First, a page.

The rest of the story is a montage of her year as batgirl, and how she left it all behind for a normal life. All up until that fateful night, when the Joker came calling.
From the two issue zeroes I've read, I've noticed that montages feature extensively. And I like how this book takes the montage, but only applies it to the end. There's an actual story with a beginning, middle, and end in the first part of this comic. And as far as I'm concerned, it was a really good story.
Harry X was just the right amount of threatening, and vile, to play the role of a minor villain. In the grand scheme of things he was nothing, but when you contrast a hulk like him against a teenage girl, the situation becomes much more grave.
Having Barbara wear the costume they police have put together works well, symbolizing her adopting the mantle of the bat. And while it isn't entirely explained in the comic itself why she feels the need to wear the cowl, it's not too hard to infer the meaning. Barbara wears the cowl not so much to hide her identity, but rather she wears it to symbolically don the totem of the bat. To her the bat is the symbol of what she is on the inside. This is emphasized by her realization that Batman is like her, not supernatural, just very smart.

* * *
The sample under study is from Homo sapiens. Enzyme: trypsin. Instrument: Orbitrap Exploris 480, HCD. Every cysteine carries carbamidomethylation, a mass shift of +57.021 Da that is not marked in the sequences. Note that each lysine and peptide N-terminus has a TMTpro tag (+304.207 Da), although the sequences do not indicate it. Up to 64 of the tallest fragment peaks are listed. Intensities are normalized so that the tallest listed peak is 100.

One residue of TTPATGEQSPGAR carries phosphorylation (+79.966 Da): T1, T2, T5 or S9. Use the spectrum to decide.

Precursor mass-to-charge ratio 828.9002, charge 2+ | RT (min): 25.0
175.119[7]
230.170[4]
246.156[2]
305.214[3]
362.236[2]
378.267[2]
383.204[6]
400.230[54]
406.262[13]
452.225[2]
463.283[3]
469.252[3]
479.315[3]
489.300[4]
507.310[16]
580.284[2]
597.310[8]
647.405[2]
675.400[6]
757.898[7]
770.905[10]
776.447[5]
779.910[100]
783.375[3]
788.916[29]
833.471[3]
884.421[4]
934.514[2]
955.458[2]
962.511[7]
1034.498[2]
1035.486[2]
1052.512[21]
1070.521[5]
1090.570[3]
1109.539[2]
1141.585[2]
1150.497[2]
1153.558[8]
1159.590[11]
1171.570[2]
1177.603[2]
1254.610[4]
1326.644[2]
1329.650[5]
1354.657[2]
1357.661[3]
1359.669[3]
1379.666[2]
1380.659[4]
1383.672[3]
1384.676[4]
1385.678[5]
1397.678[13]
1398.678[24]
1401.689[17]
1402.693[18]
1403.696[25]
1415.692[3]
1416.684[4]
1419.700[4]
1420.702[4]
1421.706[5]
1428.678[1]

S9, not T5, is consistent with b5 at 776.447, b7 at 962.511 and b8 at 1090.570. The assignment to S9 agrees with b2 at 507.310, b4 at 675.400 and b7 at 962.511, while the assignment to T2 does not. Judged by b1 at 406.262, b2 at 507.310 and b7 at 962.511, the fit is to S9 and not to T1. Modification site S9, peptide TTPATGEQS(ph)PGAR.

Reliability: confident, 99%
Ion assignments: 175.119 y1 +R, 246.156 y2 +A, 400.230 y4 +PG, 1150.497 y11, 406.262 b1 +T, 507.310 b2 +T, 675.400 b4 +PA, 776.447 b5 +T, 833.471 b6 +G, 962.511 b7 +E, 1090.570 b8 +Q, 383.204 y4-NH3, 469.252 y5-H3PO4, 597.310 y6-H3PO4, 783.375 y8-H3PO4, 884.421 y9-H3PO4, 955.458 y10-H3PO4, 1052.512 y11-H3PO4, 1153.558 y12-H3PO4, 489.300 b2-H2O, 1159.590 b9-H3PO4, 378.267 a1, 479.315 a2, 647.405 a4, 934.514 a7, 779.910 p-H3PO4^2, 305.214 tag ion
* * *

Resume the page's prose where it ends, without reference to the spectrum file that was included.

By making this association between Barbara and the bat early on in the book, Simone manages to tie the thematic knot that helps give that scene meaning. Barbara has the skills, but it isn't until she finds the outwardly expression of those skills that she is fully able to access them.
As origin stories go, I loved this one. It didn't waste time on the training, rather it focused on the defining moment of the character, something I feel more origin stories need to focus on. Given the constant reboots of superhero franchises, I think it's important to realize that the training isn't what makes the character, it's the moment where they adopt their true persona. In this way, it's certainly possible to retell an origin story multiple times, without drying the well on it.
The last four pages of the book are a bit more formulaic, and attempt to cram a lot of material in not too much time. Personally I could have done without them, and certain parts do raise some questions. Such as, if she gave up the superhero life, why exactly did she decide to come back after she healed from her injury? I'll have to reread the first issues, but for now that part is a little confusing. Though, ending it with the Joker standing at the door works so well to tie this issue in to the very first issue of this series. Overall, a well put together story, and something I can see myself coming back to more than once.
From the reviews I read, this is one of the bat titles that gets dumped on more often than not. Personally I'm still a pretty big fan. Barbara's story provides some necessary levity to the bat mythos, and the snippets of her personality we get this issue definitely help it in my rankings.